Even if you pay your balance in full every month, many different things can affect your credit score, and that includes opening and closing credit accounts. Receiving a small discount by opening up a store credit card is not worth the potential headache and problems you could run into if your credit score prevents you from getting a good mortgage rate in the future.
What has been your experience with store-branded credit cards?
A few days ago I got one of those promotional letters in the mail from my credit card company. You know what I’m talking about: those low interest balance transfer incentives that seem pretty enticing if you’re in debt.
“Take advantage of your low 1.99% promotional annual interest rate. All balance transfers that you complete between now and April 23, 2013 will get this great rate.”
I always shred these types of letters, but I remember there was a time not too long ago where I actually did do a balance transfer of existing credit card debt onto another credit card.
It was 2006. I was a 24-year-old new graduate with a maxed out credit card. I knew my plan was to aggressively pay down my credit card debt, but I didn’t know how long it would take me. So I decided to do a balance transfer in order to lower my interest rate so that I could get out of debt sooner. At that point, I did most of my banking with TD, and I know that sometimes you can negotiate the interest rate down on TD credit cards, but I just decided to move the money onto a completely separate Visa with a promotional interest rate.
The credit card balance transfer ended up working in my favour because I didn’t take on any new debt, and I was able to stick to my plan and eliminate my high interest credit card debt in less than 5 months. But, I was really nervous about doing it because there are so many reasons to be cautious when it comes to credit cards.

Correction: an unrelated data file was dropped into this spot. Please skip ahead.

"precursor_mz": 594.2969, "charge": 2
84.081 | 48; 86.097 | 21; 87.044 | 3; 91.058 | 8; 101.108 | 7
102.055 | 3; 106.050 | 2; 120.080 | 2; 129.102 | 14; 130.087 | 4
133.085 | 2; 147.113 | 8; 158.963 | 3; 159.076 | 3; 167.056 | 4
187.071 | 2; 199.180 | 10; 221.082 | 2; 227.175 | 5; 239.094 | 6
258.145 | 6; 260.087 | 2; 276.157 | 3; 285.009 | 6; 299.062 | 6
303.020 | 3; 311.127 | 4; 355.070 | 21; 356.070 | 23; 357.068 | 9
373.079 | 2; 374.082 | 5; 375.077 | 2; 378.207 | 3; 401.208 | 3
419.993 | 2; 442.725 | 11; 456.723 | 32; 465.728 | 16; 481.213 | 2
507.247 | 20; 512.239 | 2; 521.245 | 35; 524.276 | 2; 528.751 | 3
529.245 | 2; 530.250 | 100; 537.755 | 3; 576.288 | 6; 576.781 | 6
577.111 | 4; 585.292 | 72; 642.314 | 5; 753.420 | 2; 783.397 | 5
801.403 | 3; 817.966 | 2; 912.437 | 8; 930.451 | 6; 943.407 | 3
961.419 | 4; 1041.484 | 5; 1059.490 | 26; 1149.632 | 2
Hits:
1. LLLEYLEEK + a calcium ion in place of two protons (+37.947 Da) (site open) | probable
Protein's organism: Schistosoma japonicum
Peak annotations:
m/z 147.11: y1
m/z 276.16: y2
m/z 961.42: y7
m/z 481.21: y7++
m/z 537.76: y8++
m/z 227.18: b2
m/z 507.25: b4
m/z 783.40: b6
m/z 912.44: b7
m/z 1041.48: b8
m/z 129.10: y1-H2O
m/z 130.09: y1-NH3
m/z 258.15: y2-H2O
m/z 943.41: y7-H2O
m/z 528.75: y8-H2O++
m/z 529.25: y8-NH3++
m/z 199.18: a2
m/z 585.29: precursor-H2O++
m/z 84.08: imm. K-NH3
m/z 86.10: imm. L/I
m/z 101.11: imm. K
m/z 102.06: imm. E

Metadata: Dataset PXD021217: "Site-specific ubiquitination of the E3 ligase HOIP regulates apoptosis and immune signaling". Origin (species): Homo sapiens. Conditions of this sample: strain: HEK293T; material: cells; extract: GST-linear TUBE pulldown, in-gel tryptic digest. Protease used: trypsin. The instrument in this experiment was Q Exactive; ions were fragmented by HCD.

How a balance transfer works
A balance transfer is essentially a marketing tool used by credit card companies to bring in more customers and more accounts. The credit card company will agree to move your existing high interest credit card debt to a new account with an attractive interest rate for a set period of time. This is extremely profitable for credit card companies because often times consumers can’t pay off their debt before the balance transfer promotional interest rate expires.
Once you have transferred your high interest debt onto your new credit card, you will have a certain period of time to pay off all of your debt before the promotional period expires and your interest rate dramatically increases.
Understand the costs and penalties
You should be aware that there is usually a transaction fee applied to each balance transfer you make. For example, when I opened up my MBNA credit card a few years ago, I noticed that they charged a transaction fee equal to one per cent of the balance transfer dollar amount. There are some cards that charge as much as five per cent! So if I had wanted to transfer $5,000 from another card onto my MBNA credit card, I would have been charged $50 for the transaction.
It is also crucial to make your monthly payments – both during and after the promotional period. Some cards will automatically increase the Annual Percentage Rate (APR) by five per cent if you are late more than once within 12 consecutive billing cycles. Ouch!
So please, read the fine print extremely carefully.
Create a repayment plan
The best way to take advantage of a balance transfer is to pay off your debt before the promotional period ends. Start by deciding what amount of debt you want to transfer, and then divide that amount by the number of months in the promotional period.
For example, I had $6,000 in credit card debt, and my teaser interest rate was going to last for eight months. So, I knew I had to make monthly payments of at least $750. It was an aggressive plan, but I was extremely determined to do it.
Related: How I got into debt … and out of it
I ended up eliminating all of my credit card debt in less than 5 months, and it was at that point I made a vow to never, ever carry a credit card balance again.
Stop relying on credit
In order for a balance transfer to work you have to stop relying on credit, because it’s obvious how this plan can go horribly wrong: if you can’t refrain from using your credit cards, you will end up with more debt once the promotional rate expires. And then you’re in trouble.
I think it’s important to note that you should only use a balance transfer promotion if you can control your spending on both the new, and the old card. The best thing to do is cut up both credit cards so you aren’t tempted to rack up the balance as you start to pay down your debt and free up credit.